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Lori: One of the beliefs we tear down is, “I can’t help my kids because I have my own issues.” No, that actually makes you more qualified. If you grew up dirt poor, are you never gonna talk about it, or are you gonna teach your kid to grow up to avoid it? Do you want your child to be better off, or not?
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I’ve learned how to talk in a different way. How not to shame our kids, to be present for them. It’s almost more of a parenting course: How to authentically connect with your kids so they will open up. We don’t talk about porn all the time. We talk about how to have fun as a family.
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Eric: It’s not even about how to talk when you find out they looked at porn; it’s for beforehand. The tone you want to give off is: If you ever look at that, I’m not gonna hate you. If you do that, they’ll never talk to you about it.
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Lori: It’s a weird tightrope, because you don’t want them to be worldly, but you want them to talk to you.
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What are some other common beliefs you refute?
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Lori: That if my child is moral, and believes in Jesus, they will never look at porn.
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That girls don’t look at porn.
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And the biggest one is: I can’t talk to my child about porn because I want to keep his innocence.

By talking to them, you teach them innocence. They are kind of grossed out when they hear about porn, and that’s kind of good. You catch them before they’re in it. Talking to them gives them this huge protection.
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Eric: In the part for the 6-10 year age range, we discuss a study that says if kid sees porn, he’ll go back to see if it’s still there, out of curiosity. So parents can ask them if they saw anything that makes them feel uncomfortable.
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Lori: Priests say the heartache is that there are young kids looking at porn, and their parents don’t even know. We have to shake up the tree a little bit.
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You touch briefly on the topic of modest dress for girls, which is such a hot button topic.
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Lori: A priest told me, “Don’t go there!” But I saw a woman in the park, and the way she was dressed, she was turning me on! We just raise the question, comment, and say how we handle it. We’re not telling you what to do.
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What is your ultimate goal?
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Lori: It’s our vision to get rid of porn. It won’t happen in the next hundred years, but I want to be able to raise men and women who are porn resistant.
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Eric: The things we’re talking about can be overwhelming. We’re going to help you through every step of the process.

Protected: Podcast 27: My interview with Destiny Herndon-De La Rosa of New Wave Feminists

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If you watch garbage, you will get dirty.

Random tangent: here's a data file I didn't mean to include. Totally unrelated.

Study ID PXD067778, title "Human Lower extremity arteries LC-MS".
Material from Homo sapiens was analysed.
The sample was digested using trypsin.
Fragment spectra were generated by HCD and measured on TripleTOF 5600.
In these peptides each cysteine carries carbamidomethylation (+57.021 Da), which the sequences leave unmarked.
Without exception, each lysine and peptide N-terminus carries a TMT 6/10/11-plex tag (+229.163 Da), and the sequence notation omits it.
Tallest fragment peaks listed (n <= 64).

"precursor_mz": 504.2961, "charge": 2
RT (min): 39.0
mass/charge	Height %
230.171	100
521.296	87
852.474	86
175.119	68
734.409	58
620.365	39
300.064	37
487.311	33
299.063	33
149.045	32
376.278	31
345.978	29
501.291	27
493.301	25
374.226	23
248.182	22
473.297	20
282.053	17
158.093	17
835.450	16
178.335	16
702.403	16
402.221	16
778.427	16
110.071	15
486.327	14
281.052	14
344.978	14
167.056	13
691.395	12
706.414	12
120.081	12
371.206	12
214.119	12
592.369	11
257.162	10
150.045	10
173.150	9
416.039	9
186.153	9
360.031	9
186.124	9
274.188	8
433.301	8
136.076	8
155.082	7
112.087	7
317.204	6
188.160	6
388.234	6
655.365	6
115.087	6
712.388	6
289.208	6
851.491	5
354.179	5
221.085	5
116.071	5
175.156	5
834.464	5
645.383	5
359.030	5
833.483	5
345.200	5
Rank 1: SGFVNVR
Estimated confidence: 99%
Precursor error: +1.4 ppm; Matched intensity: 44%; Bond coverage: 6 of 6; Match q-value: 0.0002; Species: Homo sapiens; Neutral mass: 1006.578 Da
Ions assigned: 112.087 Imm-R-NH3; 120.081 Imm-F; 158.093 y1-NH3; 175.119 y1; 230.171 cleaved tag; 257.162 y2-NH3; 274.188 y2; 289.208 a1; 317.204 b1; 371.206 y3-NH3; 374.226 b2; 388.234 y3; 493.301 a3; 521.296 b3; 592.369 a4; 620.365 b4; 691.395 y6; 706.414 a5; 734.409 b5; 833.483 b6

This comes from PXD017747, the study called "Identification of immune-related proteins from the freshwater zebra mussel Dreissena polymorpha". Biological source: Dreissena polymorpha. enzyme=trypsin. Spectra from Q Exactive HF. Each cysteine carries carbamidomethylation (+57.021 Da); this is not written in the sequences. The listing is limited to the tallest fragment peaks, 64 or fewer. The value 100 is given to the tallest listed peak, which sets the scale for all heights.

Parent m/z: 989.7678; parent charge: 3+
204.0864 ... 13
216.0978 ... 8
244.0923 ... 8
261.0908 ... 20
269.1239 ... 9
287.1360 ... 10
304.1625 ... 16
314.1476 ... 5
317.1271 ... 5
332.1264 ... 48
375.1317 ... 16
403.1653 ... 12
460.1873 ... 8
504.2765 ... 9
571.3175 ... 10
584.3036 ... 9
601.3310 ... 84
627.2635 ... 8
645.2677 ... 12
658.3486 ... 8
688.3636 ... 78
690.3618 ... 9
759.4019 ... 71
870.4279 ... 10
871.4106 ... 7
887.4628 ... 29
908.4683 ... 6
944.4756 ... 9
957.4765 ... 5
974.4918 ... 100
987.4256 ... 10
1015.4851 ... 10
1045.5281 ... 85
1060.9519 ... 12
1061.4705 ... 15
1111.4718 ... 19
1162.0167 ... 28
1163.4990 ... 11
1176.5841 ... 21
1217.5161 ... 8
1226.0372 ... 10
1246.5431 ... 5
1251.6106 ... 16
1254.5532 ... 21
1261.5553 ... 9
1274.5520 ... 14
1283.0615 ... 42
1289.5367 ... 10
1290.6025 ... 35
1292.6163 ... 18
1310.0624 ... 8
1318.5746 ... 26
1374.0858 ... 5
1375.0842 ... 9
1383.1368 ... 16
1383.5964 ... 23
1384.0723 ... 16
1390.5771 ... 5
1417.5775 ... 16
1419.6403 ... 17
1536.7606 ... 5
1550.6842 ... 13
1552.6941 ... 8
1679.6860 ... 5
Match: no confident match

darkness

We are in denial about how vulnerable our hearts really are. Watching brutality makes us brutal. Torturing our emotions inevitably makes torture seem more normal, not less.

Read the rest at the Register.

A beautiful, courageous, somewhat nervous-making idea: naming your victims

Darren Cools (husband of Anna Cools, the proprietor of Roots Soap Co.) has foundedHer Name, a website built to honor women whose dignity was wounded through pornography.

It’s a simple, anonymous project:

If you want to add the name of a girl you have victimized by lust, please click the Add a Name button and enter her first name. If you remember her face but not her name, give her one. The form is completely anonymous and non-trackable. Use first names only.

Pornography is a grave affront against the personhood of the girl, woman, boy, or man on display — yes, even if he or she is willing and compliant.  I used to think this sounded like some kind of abstract sophistry — almost as if the Church wouldn’t admit that, deep down, it just has a big problem with sexy sexy sex, and is trying to come up with some kind of intellectual excuse for why porn is so bad.

I get it now, though. Porn is just one of the handier tools that the devil is using in this particular era to exterminate, to x out, to deny, to quash, to empty out souls. Even better: to get us to do that to each other. It is bar none the worst thing you can do to another person, to deny their humanity.

I am not sure if Her Name is the best possible way to remedy this. It won’t, of course, matter much to the actual girls and women who have been used; although I suppose they might see their names on the list and realize that at least one person out there recognizes what he has done. Anyway, it could be a great and powerful, genuinely humbling exercise for men (and others) to write down that name, to enter it in the rolls.

At the same time, it feels like there could be the tiniest grain of continued exploitation involved, even if the most benign and well-intentioned kind.  I’m not completely comfortable with the idea of assigning a name to an unknown girl, even if the intention is to honor her.  Naming is powerful, as this project clearly acknowledges — and implies control over the person named. Or am I thinking about it too hard?

Well, what do you think about Her Name?